Google add site to search

how to implement google site search and google search within site and google site search jquery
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Published Date:03-08-2017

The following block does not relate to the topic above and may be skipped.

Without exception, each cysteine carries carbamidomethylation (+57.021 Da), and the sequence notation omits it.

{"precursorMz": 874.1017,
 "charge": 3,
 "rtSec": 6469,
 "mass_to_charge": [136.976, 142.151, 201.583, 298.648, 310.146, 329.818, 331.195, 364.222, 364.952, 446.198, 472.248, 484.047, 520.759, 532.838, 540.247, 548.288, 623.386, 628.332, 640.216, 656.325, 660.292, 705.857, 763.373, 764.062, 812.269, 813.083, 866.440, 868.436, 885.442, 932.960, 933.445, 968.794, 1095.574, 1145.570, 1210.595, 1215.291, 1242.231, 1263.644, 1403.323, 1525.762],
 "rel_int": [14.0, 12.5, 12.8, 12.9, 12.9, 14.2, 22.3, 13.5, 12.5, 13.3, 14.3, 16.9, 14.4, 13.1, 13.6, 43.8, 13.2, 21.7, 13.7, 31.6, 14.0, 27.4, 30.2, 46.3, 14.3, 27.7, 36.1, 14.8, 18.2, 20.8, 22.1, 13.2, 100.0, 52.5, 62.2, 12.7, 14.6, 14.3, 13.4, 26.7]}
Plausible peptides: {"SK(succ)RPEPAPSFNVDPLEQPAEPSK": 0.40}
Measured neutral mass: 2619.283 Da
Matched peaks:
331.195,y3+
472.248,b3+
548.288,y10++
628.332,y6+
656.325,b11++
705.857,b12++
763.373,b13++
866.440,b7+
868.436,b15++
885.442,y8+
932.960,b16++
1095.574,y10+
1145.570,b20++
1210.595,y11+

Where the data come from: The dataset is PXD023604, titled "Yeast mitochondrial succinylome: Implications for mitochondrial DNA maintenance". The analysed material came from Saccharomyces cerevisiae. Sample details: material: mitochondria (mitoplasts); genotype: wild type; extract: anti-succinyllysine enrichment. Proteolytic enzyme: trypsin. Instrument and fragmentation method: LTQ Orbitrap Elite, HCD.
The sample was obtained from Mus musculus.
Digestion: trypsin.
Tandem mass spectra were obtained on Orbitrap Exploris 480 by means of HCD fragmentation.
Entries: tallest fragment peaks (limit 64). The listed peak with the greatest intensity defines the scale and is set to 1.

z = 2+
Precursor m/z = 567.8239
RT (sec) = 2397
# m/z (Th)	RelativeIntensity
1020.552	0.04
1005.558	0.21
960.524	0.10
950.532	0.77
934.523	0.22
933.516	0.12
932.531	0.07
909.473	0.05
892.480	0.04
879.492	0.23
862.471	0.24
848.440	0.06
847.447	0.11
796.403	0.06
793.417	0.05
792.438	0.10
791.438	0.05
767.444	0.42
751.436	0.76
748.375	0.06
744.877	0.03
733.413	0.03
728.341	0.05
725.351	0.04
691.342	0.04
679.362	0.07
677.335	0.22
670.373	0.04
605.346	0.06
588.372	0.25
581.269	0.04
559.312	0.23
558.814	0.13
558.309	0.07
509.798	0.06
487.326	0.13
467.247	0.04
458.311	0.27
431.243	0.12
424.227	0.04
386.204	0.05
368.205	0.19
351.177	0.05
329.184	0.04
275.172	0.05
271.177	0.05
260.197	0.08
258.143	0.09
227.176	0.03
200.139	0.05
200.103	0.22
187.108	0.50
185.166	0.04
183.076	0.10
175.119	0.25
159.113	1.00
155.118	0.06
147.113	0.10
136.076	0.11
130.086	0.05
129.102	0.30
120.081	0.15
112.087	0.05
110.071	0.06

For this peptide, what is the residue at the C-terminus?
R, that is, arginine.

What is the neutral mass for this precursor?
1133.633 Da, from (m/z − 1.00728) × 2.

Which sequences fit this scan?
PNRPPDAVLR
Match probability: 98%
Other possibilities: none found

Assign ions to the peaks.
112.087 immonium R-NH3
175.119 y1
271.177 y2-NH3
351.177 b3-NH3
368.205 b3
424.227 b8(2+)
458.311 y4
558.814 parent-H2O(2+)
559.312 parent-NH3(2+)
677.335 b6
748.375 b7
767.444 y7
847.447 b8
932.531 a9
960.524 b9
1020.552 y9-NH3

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Site Search One of Google Analytics’ “hidden treasures” that can help uncover some amaz- ing insights into the pulse of your web site’s trafc fi is the Site Search section of reports, which is located within the Content section of your “Favorite” profile. Site Search can collect the actual search queries performed on your own web site’s search function, including the number of refinements your visitors need to make, the page that they perform their searches on, and the category that the search query falls under, just to name a few. This section of reports is a direct pipeline of data between you the web-site owner and your web site’s visitors. One of the very few ways in which your site’s visitors can communicate with your web site is by what they type into your search tool. Cong fi uring Your Profile(s) In order to begin tracking your web site’s search function with Google Analytics, you need to perform a few administrative tasks first. In most situations, this should be a piece of cake for your administrator (and if that means you, then you’ll definitely be able to appreciate how easy this is going to be). 341 342 Part IVn The Reports n o t e Depending on your search function’s vendor, there may be additional steps that need to be performed, such as ensuring that your web site is con- figured for subdomain or cross-domain tracking, or using the Google Analytics Tracking Code to dynamically populate the search query if it does not appear in the URL. Check with your site search vendor to ensure that it can accommo- date Google Analytics tracking. 1. Log in to your Google Analytics Account and click the Edit link under- neath the Actions column on the far right of your Account Overview screen. 2. Next, click the white Edit link on the top right of the Main Website Prol fi e Information page. Scroll down to the bottom to find the Site Search sec- tion, and click Do Track Site Search, which will make these form fields appear (Figure 18-1): Figure 18-1: Site Search configuration options 3. Next, you must perform a search on your web site and find your search query parameter. There are thousands of different types of search fea- tures, but if you’re using Google Site Search the query parameter will be the letter q, as shown in Figure 18-1. In case you’re curious about where that letter q originates, the URL in your browser’s address bar may look like this after you perform a site search (look for the “q” in the last line): http://www.yoursite.com/google-results.php?cx=000054 728233934906451%3A92y8tmfvku8&cof=FORID%3A11&ie=UTF- 8&q=analytics&sa=Search12345 Chapter 18n Site Search 343 t ip A common mistake in setting up Site Search is to include the = symbol after the query parameter. Inserting the = symbol will cause Site Search to not track any data. Simply insert the query parameter without the = symbol, and you should be good to go. 4. If your search function makes use of categories, then you insert up to v fi e comma-separated categories, which get their own individual reports in the Site Search section. Again, there are thousands of different possibili- ties here, but the URL in your address bar could look something like the following, if you’re using categories in your search function: http://www.yoursite.com/ search.php?q=nike+mens+running+shoes&shoes=mens+shoes 5. Once you hit Save Changes you will have access to the Site Search section of reports, found within the Content section. You won’t see any data yet, but don’t worry—wait a few hours and you may start to see some n o t e Remember, changes to one profile in your Google Analytics account will need to be duplicated in every other profile that you wish to track Site Search for. What If I’m Not Using Google Site Search? There are so many different available solutions for a web-site search function that we could devote about 10 full chapters of this book to them alone. So we’ll leave it up to your vendor of choice, and whether or not your software program enables you to install the Google Analytics Tracking Code on it. If the answer is “No,” then I’m very sorry to be the bearer of bad news— you won’t be able to track your web site’s search function activity in Google Analytics. You should consider upgrading to a solution that enables you to install JavaScript tags, if that’s feasible. However, if the answer is “Yes,” then the site search world is your oyster Here are two common situations that you’ll most likely run into with a non- Google site search solution: The first, and most common, situation is that there is no query parameter present in the URL at all. Unfortunately, this is the case with some non-Google site search solutions. If, after a search on your site, the URL in the address bar looks like this: http://www.yoursite.com/search.cfm?page=results 344 Part IVn The Reports then you will need to get with your webmaster to have the query parameter appear within the trackPageview function of the Google Analytics Tracking Code. This should be something that your webmaster can easily accomplish— assuming your site search solution is a flexible one. Figure 18-2 shows how the trackPageview function can be used within the Google Analytics Tracking Code to collect the search query. Notice the /?q= part inside the parentheses on line 145 of Figure 18-2—the letter q here is the search query letter that would be used in the Main Website Profile Information that we showed in Figure 18-1. Figure 18-2: Using trackPageview to collect the search query The second situation: If your site search solution resides on another domain— that is, on another web site—you’ll need to update the Google Analytics Tracking Code on both your site and the search vendor’s site for cross-domain tracking. Refer back to Chapter 14, where we show some examples of how to do this. What If I’m Not Using Any Search Tool? After you’ve finished reading this book, go to google.com and search for “site search.” Clicking on the first organic result will take you to Google’s Site Search web site, at which point you should pick up the phone or fire off an e-mail to your webmaster or IT director and ask—no, demand—that the Google Site Search engine be installed on your web site As mentioned at the beginning of this chapter, Site Search is a direct pipeline of communication between you and your web site’s visitors. It’s through a web site’s search function that your visitors can ascertain whether or not your site has what they are looking for, where they should go, and what they should do Chapter 18n Site Search 345 after obtaining this information. If you are an e-commerce retailer of any size it’s almost a requirement that you have a properly working, cutting-edge search function like Google Site Search installed on your site. Even if your web site is not an e-commerce store, you should still install a search function. As you’re about to find out, you may be very surprised to learn what your web site’s visi- tors are searching for while they are on your site Site Search Overview (Metrics) Enough already about setting up Site Search Now let’s get down to what’s important, which means obtaining insights from the reports With the Site Search section of reports, you’ll be introduced to some brand-new metrics exclu- sive to this section of Google Analytics. Figure 18-3 shows a part of the Site Search Overview report, which lists all the new metrics that you’ll begin to fall in love with. This report overview will list all these a fl shy new metrics for you, equipped with links to each individual metric’s histogram within the Trending report. Click on any metric to view a daily breakdown. Figure 18-3: Site Search Overview metrics Here are a few points about these metrics: 1. The percentage of visits that used Site Search is displayed right away in the gray bar. Depending on a number of factors this percentage can range anywhere from an infinitesimal amount to as high as 15 percent, and in some rare cases even higher than that. 2. Visits with Search shows the total number of visits (not visitors) for which your Site Search function was used. 346 Part IVn The Reports 3. Total Unique Searches displays the total number of unique searches performed. This is not to be confused with the total number of original searches performed, which can be obtained within the Search Terms report. 4. Now it starts to get interesting. The Results Pageviews/Search metric shows the average number of times a visitor viewed a search results page after performing a search. A high average number here can suggest that your search function isn’t displaying relevant results that match up with what users are searching for, which could be bad news for you. We’ll talk a bit more later on about what action(s) you should take, and where to take them. 5. The percentage of Search Exits is the percentage of visitors who leave your web site immediately after performing a search. In other words, it’s the bounce rate of your search function. This is an overall performance metric that you’ll need to keep an eye on. If this percentage is very high, ask yourself ,“What is my search function displaying to users after they perform a search?” Sometimes a very high percentage can indicate a tech- nical problem with your search function, such as an error page being displayed to your users (in which case you’ll want to sound the general alarm and get it fixed pronto). 6. Search Refinements occur when visitors perform additional searches (within the same session) after they’ve already performed a search. It’s tough to predict what a user’s intentions are in refining a search—per- haps the user searched for something that doesn’t exist on your web site? Maybe he or she misspelled the search term and is trying again? Or loved your search function enough to take it out for another spin? The old rule of thumb states that users should n fi d exactly what they’re looking for on their very first attempt, and shouldn’t have to refine a search. But that’s why it’s the “old” rule of thumb—maybe these refining visitors don’t exactly know what they are looking for in the first place, and need to search first before knowing what it is they really want. 7. Time after Search is another one of those metrics that you shouldn’t read too much into. Naturally you’d like for all your users to spend as much time as possible on your site, but if they only spend a minute or two after searching for something, it doesn’t necessarily mean that they were unhappy, or that they didn’t find what they were looking for. 8. Finally, Search Depth shows the average number of page views users make after interacting with your search function. Bear in mind that this metric is not the same as Results Pageviews/Search—that metric measures strictly the average number of results pages after a search, while Search Chapter 18n Site Search 347 Depth measures the average number of any page views performed after a search. For example, after performing a search, a visitor views three total web-site pages. One of those three pages is the second search-results page. Google Analytics will count this visitor’s search depth as 3 (pages), and this visitor’s Results Pageviews/Search as 2. It will then tally up all the Search Depth and Results Pageviews/Search counts for all visitors with Site Search to provide average numbers. Now that you’re familiar with these new metrics, let’s dive into the reports in this section and find out what all the fuss is about. Site Search Reports The Site Search Reports within the Content section in your Google Analytics profile feature six insightful reports (excluding the Overview Report): Usage, Search Terms, Start Pages, Destination Pages, Categories, and Trending. In this section, we’ll review each report and provide key insights for each. The Usage Report Figure 18-4 shows the Usage report, splitting your visitors into two groups: those who used Site Search and those who didn’t. While anyone can do the math and g fi ure out how many site users did not use the search function, don’t discard the potential that this report can bring to the table. Use the Goal Conversion and E-commerce tabs—along with the other metrics within the scorecard and the two drop-down menus within the report table—to determine different behav- ioral patterns between users and non-users. Do users of Site Search convert at a higher rate than non-users? Are the non-users spending more time on your site than the Site Search Users? Do folks who interact with your search function account for a higher revenue per transaction than folks who don’t? These are all valid questions that you can ask yourself here. Insights: If you see that very few visitors are using your site search function, consider implementing the search function on every page of your web site, including the homepage and any other high-volume pages. (Check your Top Content report to find out which pages are the high-volume ones.) If you already have the search function on all your site’s pages, consider drawing more atten- tion to it, or moving it to a more prominent place on your site, such as the top left-hand side of your pages. If you find that users are indeed using your search function, but they are simply not converting or making purchases like non-site search users, evaluate the search results that your search function is displaying to users, and see if there are any ways to optimize the search results. 348 Part IVn The Reports Figure 18-4: Site Usage report The Search Terms Report What makes the entire Site Search section awesome is the Search Terms report, which lists every search term that your site’s visitors entered into your search function. In this report you can also get the number of original searches, which is not available in the Site Search Overview report. Figure 18-5 shows an example of the Search Terms report. As you can see, you’ll be able to drill one level deeper and see metrics like %Search Exits, Time after Search, and Search Depth for each individual search term, thus getting a more precise overview of how users are using your search tool. You can also use the Goal Conversion and E-commerce tabs to see which search terms have directly led to outcomes for your web site, and as with any other report in Google Analytics, you can use the filter tools at the bottom to dig for specic fi search terms. n o t e Site Search terms are case-sensitive. Therefore, the search term “google” is not the same as the search term “Google” or the search term “GOOGLE.” These will be counted as three separate, unique search terms, and won’t be combined into one line item. Chapter 18n Site Search 349 Figure 18-5: The Search Terms report Insights: Are there search terms appearing in this list that have nothing to do with your web site, products, or services? It’s a great time to ensure that you are sending irrelevant searches to a creative “Sorry, no results” page that will let users re-enter the search process and refine their searches. On that note, are there search terms appearing here for products you don’t carry, or services you don’t offer? Now would be a fantastic time to consider adding these products or services to your business. Finally, is one search term suffering from a very high % Search Exit g fi ure? Do a test search on your own web site with this term to ensure that a technical issue isn’t throwing a monkey wrench into your program, or that your search function isn’t serving up an inordinate number of irrelevant search results. Nothing can frustrate a user more than an irrelevant search result. Just ask Google about that—it has the science of search pretty much down. P.S. Don’t worry about a search term like 9 in Figure 18-5. You’re guaran- teed to have some search queries like that popping up here and there. Simply ignore them. 350 Part IVn The Reports Start Pages and Destination Pages Reports Where did your users start their searches? What pages were they taken to after their searches? These two reports can answer those questions for you, and enable you both to perform analysis one level up from the Search Terms report and to view the start and end points of your visitor’s Site Search experience. Depending on the structure of your site, and where your search function is located, your web site’s pages can experience radically different results, even though you’re using the same search function everywhere. Figure 18-6: Destination Pages report Insights: For your Start Pages report, it’s imperative to identify the “ winners” and the “losers” among your highest starting Site Search volume pages. As with most reports in Google Analytics, you can ascertain the “what,” the “who,” and the “how many,” but the “why” part of the analysis equation is something you’ll need to take charge of. It needs to be your responsibility to step out of the site marketer/owner role and step into the everyday visitor role, by performing searches on your own site. There may be a technical issue or a search result relevance issue with some of your start pages that will need to be hashed out to improve start page performance. For your destination pages, it’s all about identifying the quality of your tool’s search results. Are folks going to irrelevant pages after performing a search? Are they going back and refining their searches? Or are they exiting the site Chapter 18n Site Search 351 immediately en masse after performing a search? Use this critical line of ques- tioning in your own head when looking at these kinds of reports in Google Analytics, and let regular, old-fashioned common sense guide you. The Categories Report If your site search function makes use of categories (and if you’ve cong fi ured your category names properly in your Main Website Profile Information, shown in Figure 18-1), then this report will break down the volume of searches per category for your convenience. Most search functions don’t use categories, so if you’re one of the lucky ones, take advantage of a report like this to identify which types of products are being searched for the most. For example, if your hats category is racking up most of the search volume, chances are that there may be enough interest in hats to run a special sale or promotion. You can also use the Categories report to evaluate your marketing efforts. Did you run a big direct mail campaign about your special on shoes this week? Or did you send an e-mail blast to your loyal subscribers about this month’s special on home and garden? If you’re not seeing much in terms of a boost in sales from those departments, AND if you’re not seeing much search volume in those categories, it can serve as a big sign to you that your next marketing efforts may need some tweaking. The Trending Report Rounding out the Site Search section of reports is the Trending report, which is a standard type of report that you’ll find for most main sections of Google Analytics. With the trending report, you’ll be able to get a monthly, weekly, daily, or hourly breakdown of all the searches performed on your site. By default you’ll see a daily breakdown, but simply modify your view in the trending graph to update the report accordingly. As Figure 18-7 shows, you can click on the Trending drop-down menu, underneath the total daily number of visits with search, to view the Trending report by any one of the site search metrics available in this section. This type of report is mainly for informational purposes—there aren’t too many actionable items that you can extract from this high-level type of report. So you shouldn’t read a lot into it when people perform searches on your site. Be happy that they’re using it in the first place 352 Part IVn The Reports Figure 18-7: Site Search Trending report The Philosophy of Site Search As I mentioned at the beginning of this chapter, site search is a direct line of communication between your web site and its visitors. It’s very important to keep that line of communication free of static (broken pages, irrelevant results, difc fi ult user experience, and so on). And, as also mentioned in this chapter, nothing is more frustrating to a user than a broken, irrelevant, or out-of-date search function. You may have the best site in the world, but if your site search frustrates, irritates, and confuses your users, all your efforts will be in vain. With things like Twitter and Facebook updates available to everyone, you also run the risk of frustrated users telling all their followers how much they hated searching for something on your site. Yes, you should take it that seriously. So, what can you do about all of this? Here are some tips that may help you make your Site Search function a good one: 1. Test, test, test That sounds like something a Google Website Optimizer engineer may say, but the only way to know how your site search is really working is to perform some test searches on it. Are the results relevant to your query? Are the listings updated? Do the listings even work when you click them? 2. Get smart about your “Sorry” page: We touched on this earlier in the chapter and it bears repeating here. On the Web, you’re bound to get your fair share of irrelevant searches that have nothing to do with your web site Chapter 18n Site Search 353 or your business. However, that doesn’t mean you should discard these searches and send them off to a cold, lifeless, unwelcoming “Sorry” page that looks like an error page, with one line of text across the top read- ing “Sorry, no results found.”.A great way to decrease the number of % Search Exits is to get creative with your “Sorry” page and try to get that user to refine his or her search. Work with your webmaster or IT person and come up with some creative content, links, and possibly a nice image to keep that visitor engaged with your web site. Did someone search for chrysanthemums on your red roses storefront? No problem— show searchers a nice image of a dozen bright red roses, and they may even go for it 3. Make your search results pages look like part of your web site: There’s no better way to scare the pants off your visitors than by sending them to a search results page that looks like someone else’s web site. Imagine the feeling you would get if you walked into JCPenney, went down the perfume aisle, and all of a sudden found yourself ordering a milkshake at Burger King This is what you want to avoid at all costs. Again, commis- sion your favorite web developer and work with that person to customize your search function so that it looks like a part of your web site. Work with your site search vendor to accomplish this if you use a search func- tion hosted on a separate domain. Send the vendor a template or a shell of your web site within which the vendor can place the search results. Make clear it’s of the utmost importance and has to be done. 4. Search Relevance: If you use Google Site Search, you probably don’t have to worry about this too much. If you use anything else, you will den fi itely want to stay on top of it, though. If you search for “light bulb” on your search function, the very first result that comes up should be something about “light bulb,” not about “tile o fl ors” or “carpeting.” (These examples sound ridiculous, but unfortunately they wouldn’t be out of place today). Once again, make your IT person or your site search vendor your best friend—then push your friend to update the search algorithm or optimize the search results for increased relevance. 5. Accept imperfection: Along with irrelevant searches, you can also expect your fair share of misspelled searches, searches with apostrophes, excla- mation points, and currency symbols, searches with non-ASCII charac- ters, and searches in all caps. Ideally your search function can accept searches like this without too much of a problem. Do what Google does and ask searchers if they meant something else when they made an honest mistake. 354 Part IVn The Reports Why Are People Searching on My Web Site in the First Place? If there were ever a 64 million question, this would be it. While it’s impossible to ascertain the exact reason someone searches on your site, downloads that PDF file, or watches your message from the CEO video, it’s very important to be aware of the way in which your search function is being used. Take a look at Figure 18-8. It shows the top 10 search queries performed on a web site (from the Search Terms report on Figure 18-5) against the top 10 organic search engine keywords used to find a web site (From the Trafc fi Sources Keywords report). Do you notice the big difference between these sets of search terms? The top site search terms are very broad, general, and short. Searches from Google, Yahoo, and Bing.com are more refined, specic fi , and longer-tail queries (longer-tail being search queries with multiple words, usually more than three words per search query). A lot of people aren’t aware that there is a difference between pre-site searches on search engines and on-site searches on your site’s search function. A lot of folks probably feel that these types of searches should be very similar, while others haven’t even thought about it until reading this paragraph. Thanks to Google Analytics, we can clearly see that visitor search behavior changes dras- tically when users are on a site as opposed to using a search engine. Pretty interesting, isn’t it? From our experience in analyzing hundreds of Site Search reports, and in speaking with hundreds of web-site visitors and colleagues directly, people generally don’t feel that they should need to phrase their queries as formally or have as precise an idea of what they’re searching for on a web site as on Google or Yahoo. They feel that the web site they are searching should know exactly what the visitor is typing into the web site’s search function, AND that the search function should be able to provide them relevant results that will make sense. They don’t feel like typing in three- or four-word queries. So what does this mean for you, the hard-working web-site owner with many other things to deal with day in and day out? It means that your search function must be running at optimal levels at all times. By testing your search function out every once in a while, and by analyzing the Site Search section of reports that we covered in this chapter, you’ll be able to determine if your search func- tion is doing its job in helping people find what they are looking for quickly and effectively. Is it fair to you that your search function must be able to read visitor intent, and bring up relevant search results to a user based upon single-word search queries like “hats” or “cameras”? No, it isn’t fair, but that’s the online world that we live in. The bottom line is this: if your search function isn’t up to par, your web site’s visitors will find another one on another web site, and you stand a great Chapter 18n Site Search 355 chance of losing those customers. Use the reports outlined in this chapter to help you achieve Site Search success, and you’ll be one happy web-site owner in no time Figure 18-8: Comparing the top 10 keywords and the top 10 search terms